Movements, Memes, and Mindbombs

Feature story - October 5, 2004
One of Greenpeace's founders, the photographer and journalist Rex Weyler, has just published a chronicle of the organisation's first decade entitled Greenpeace -- How a Group of Ecologists, Journalists, and Visionaries Changed the World. Rex is the author of the Native American history Blood of the Land, for which he received a Pulitzer Prize nomination, and co-author of the bestseller Chop Wood, Carry Water. He wrote the following recollection of an early Greenpeace "test action" for Greenpeace.org:

Cover of the book 'Greenpeace' by Rex Weyler. This is a record of an extraordinary journey, portrayed by someone who helped make it happen. Weyler introduces us to the characters and events that shaped an 'eco-navy' - from the first voyage into the Pacific to 'stop the bomb' to the risky mission to 'save the whales' to the struggles with money and ideology that accompanied success.

On January 21, 1981, after a decade of Greenpeace actions, we sat in the Vancouver office and read a news report that an oil consortium would bring a supertanker through Juan de Fuca Strait as a "test" to show they could safely navigate to a proposed oil port between Vancouver and Seattle. The next day, we announced that we would launch a "test blockade."

Testing, testing

On the following morning, January 23, we met the supertanker with a flotilla of sailboats, launched a single Zodiac, and brought the tanker to a halt. Media helicopters circled above. The US coastguard arrested two of us. As we walked up the wharf, handcuffed to each other, the television cameras closed in. "This is just a test," I assured the reporters. "The handcuffs work fine. We're going to test the food in the jails. The real protest will be later."

When we tested the fingerprinting system, we had the Washington State police laughing in the jail. They brought us dinner and said, "Here, test this." The next day, the Seattle and Vancouver newspapers ran pictures, and the test theme, on the front page. The protest took three days. The Georgia Strait oil terminal was cancelled.

This victory remained almost lost in Greenpeace lore, but it embodied much of what made Greenpeace work throughout the 1970s while confronting bombs, whalers, and sealing ships: quick actions, at the precise point of conflict, providing a storyline and images for the delivery system, the media. It borrowed from all our mentors, Saul Alinsky, Gandhi, Dorothy Day, and Marshall McLuhan.

Make them laugh

At the time, I was a fan of Chicago community organizer Alinksy who advised, "Move with the action ... use humor." And we all knew that Gandhi was not just about satyagraha; he created the right image at the right time, such as his famous march to the sea to make salt. Gandhi understood communication and media.

The "test blockade" idea was a spontaneous reaction that made us laugh, so we figured it would make others laugh. By 1981, Greenpeace Zodiacs were old news, but the "test" theme provided a storyline that was new. I remember laughing out loud as we sat around planning the tactics. I think this is always a good sign. Humor goes a long way toward easing the public's mind and disarming the media's natural skepticism.

By 1972, I had read everything published by media guru Marshall McLuhan, and his idea that "we think and live mythically" influenced our tactics. Although we employed good science, we understood that the facts don't always win the public mind. When we launched the whale campaign in 1974, I had a clear image in my mind that I wanted to capture. At that time most people who thought about whaling still held a nineteenth-century image: small men in tiny boats hunting the huge leviathan. The reality of industrial whaling was the reverse: giant factory ships and exploding harpoons scouring the oceans with sonar for the last of the whales.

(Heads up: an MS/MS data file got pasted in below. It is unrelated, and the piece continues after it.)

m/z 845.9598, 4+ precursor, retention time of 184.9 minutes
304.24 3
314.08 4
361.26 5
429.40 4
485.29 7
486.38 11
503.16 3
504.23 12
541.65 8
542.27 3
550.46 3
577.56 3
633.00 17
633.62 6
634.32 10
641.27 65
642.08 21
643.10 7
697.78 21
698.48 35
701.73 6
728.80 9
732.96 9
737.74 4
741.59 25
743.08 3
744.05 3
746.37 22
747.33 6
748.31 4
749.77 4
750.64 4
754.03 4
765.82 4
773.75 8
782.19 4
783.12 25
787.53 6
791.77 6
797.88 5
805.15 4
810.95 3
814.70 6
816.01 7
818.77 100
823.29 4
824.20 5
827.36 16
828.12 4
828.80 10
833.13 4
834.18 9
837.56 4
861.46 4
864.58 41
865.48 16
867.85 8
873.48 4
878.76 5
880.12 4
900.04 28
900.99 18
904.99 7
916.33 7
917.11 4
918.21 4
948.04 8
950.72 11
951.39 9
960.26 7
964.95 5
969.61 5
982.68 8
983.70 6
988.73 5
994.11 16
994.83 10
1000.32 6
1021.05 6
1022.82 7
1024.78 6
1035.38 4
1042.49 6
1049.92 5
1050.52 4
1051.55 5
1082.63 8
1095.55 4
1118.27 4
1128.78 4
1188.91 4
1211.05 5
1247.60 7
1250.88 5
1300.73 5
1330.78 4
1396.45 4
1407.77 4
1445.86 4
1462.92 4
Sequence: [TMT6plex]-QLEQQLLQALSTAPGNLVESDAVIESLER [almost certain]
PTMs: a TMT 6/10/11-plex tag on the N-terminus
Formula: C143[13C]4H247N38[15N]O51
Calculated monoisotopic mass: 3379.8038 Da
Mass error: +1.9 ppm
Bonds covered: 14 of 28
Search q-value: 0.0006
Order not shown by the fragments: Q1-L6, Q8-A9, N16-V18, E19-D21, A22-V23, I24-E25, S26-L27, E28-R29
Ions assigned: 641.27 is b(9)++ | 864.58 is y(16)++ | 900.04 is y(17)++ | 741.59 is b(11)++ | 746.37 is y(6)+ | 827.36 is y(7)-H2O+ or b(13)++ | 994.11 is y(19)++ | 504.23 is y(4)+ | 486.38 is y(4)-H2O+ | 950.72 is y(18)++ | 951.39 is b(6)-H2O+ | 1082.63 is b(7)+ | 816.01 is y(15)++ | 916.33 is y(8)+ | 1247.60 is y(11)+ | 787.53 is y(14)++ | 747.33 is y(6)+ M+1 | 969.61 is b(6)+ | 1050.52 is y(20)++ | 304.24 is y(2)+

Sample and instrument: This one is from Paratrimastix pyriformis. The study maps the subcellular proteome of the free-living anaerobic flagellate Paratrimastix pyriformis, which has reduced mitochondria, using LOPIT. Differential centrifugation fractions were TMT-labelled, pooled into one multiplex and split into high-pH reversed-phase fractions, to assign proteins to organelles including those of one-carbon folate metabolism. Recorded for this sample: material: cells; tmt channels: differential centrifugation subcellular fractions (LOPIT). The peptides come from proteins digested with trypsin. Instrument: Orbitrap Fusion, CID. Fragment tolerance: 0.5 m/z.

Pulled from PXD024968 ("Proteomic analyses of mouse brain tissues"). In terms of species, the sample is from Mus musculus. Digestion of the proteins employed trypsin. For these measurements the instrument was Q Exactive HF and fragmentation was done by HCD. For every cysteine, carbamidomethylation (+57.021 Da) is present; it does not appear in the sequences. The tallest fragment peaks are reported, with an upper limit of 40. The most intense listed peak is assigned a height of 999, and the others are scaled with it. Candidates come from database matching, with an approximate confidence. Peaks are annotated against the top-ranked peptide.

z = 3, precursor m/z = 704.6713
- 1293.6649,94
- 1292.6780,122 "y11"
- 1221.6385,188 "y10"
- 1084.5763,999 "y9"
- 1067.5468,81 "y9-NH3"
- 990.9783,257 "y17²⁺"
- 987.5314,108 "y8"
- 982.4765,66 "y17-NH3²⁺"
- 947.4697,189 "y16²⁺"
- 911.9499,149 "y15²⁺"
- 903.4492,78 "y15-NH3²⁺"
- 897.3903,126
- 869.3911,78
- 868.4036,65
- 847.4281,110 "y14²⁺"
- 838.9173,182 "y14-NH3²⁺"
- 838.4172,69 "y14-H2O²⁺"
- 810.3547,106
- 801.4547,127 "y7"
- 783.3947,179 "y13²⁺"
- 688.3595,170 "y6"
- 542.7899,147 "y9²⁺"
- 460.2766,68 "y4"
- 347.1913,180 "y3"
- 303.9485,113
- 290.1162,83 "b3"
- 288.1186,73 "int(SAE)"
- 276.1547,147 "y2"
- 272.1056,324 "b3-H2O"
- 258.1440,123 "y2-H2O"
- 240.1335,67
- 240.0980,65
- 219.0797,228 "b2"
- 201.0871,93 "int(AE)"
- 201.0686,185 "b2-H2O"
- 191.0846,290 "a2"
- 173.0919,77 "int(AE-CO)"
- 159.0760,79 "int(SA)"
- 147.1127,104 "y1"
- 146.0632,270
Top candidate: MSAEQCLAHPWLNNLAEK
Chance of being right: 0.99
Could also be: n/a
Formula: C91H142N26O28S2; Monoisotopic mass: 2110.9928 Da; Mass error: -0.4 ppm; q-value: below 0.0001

Moving images

When we found the whalers off the coast of California in June 1975, we captured this new image. A photograph of dead sperm whale under an ominous exploding harpoon mounted on the bow of a towering, steel-hulled ship circulated the world. These images ultimately changed the public mind, and the public outcry led to a whaling moratorium by 1982.

The Internet is a tremendous tool, like the printing press and television before it, that democratizes knowledge and culture-making. Some of the cyber-activist messages I witness on the Internet today are brilliant, but the fundamentals of good storytelling haven't changed much in two thousand years. We still have to find those mythical images that touch the human emotions.

Read the discussion:

Rex hosted an open house discussion on Oct 11,12,13 at the Greenpeace Cybercentre. Rex is currently busy in London but will respond to the remaning posts this weekend.

More on the book:

As well as being a gripping read the book is printed on ancient forest friendly recycled paper bleached without toxic chlorine bleach. Rex is supporting our Book Campaign to change the publishing industry to use recycled paper rather than virgin (new wood) paper.

You can read reviews, extracts and photos from the book Greenpeace on Rex's website.

Buy the book:

You can buy the book online from the following sites and help show your support for books printed on ancient forest friendly paper - you might want to add a line about ancient forest friendly paper if you review the book on one of these sites!

Amazon.com

Amazon.ca

Amazon.co.uk

You can also order the book at your local book store using these details.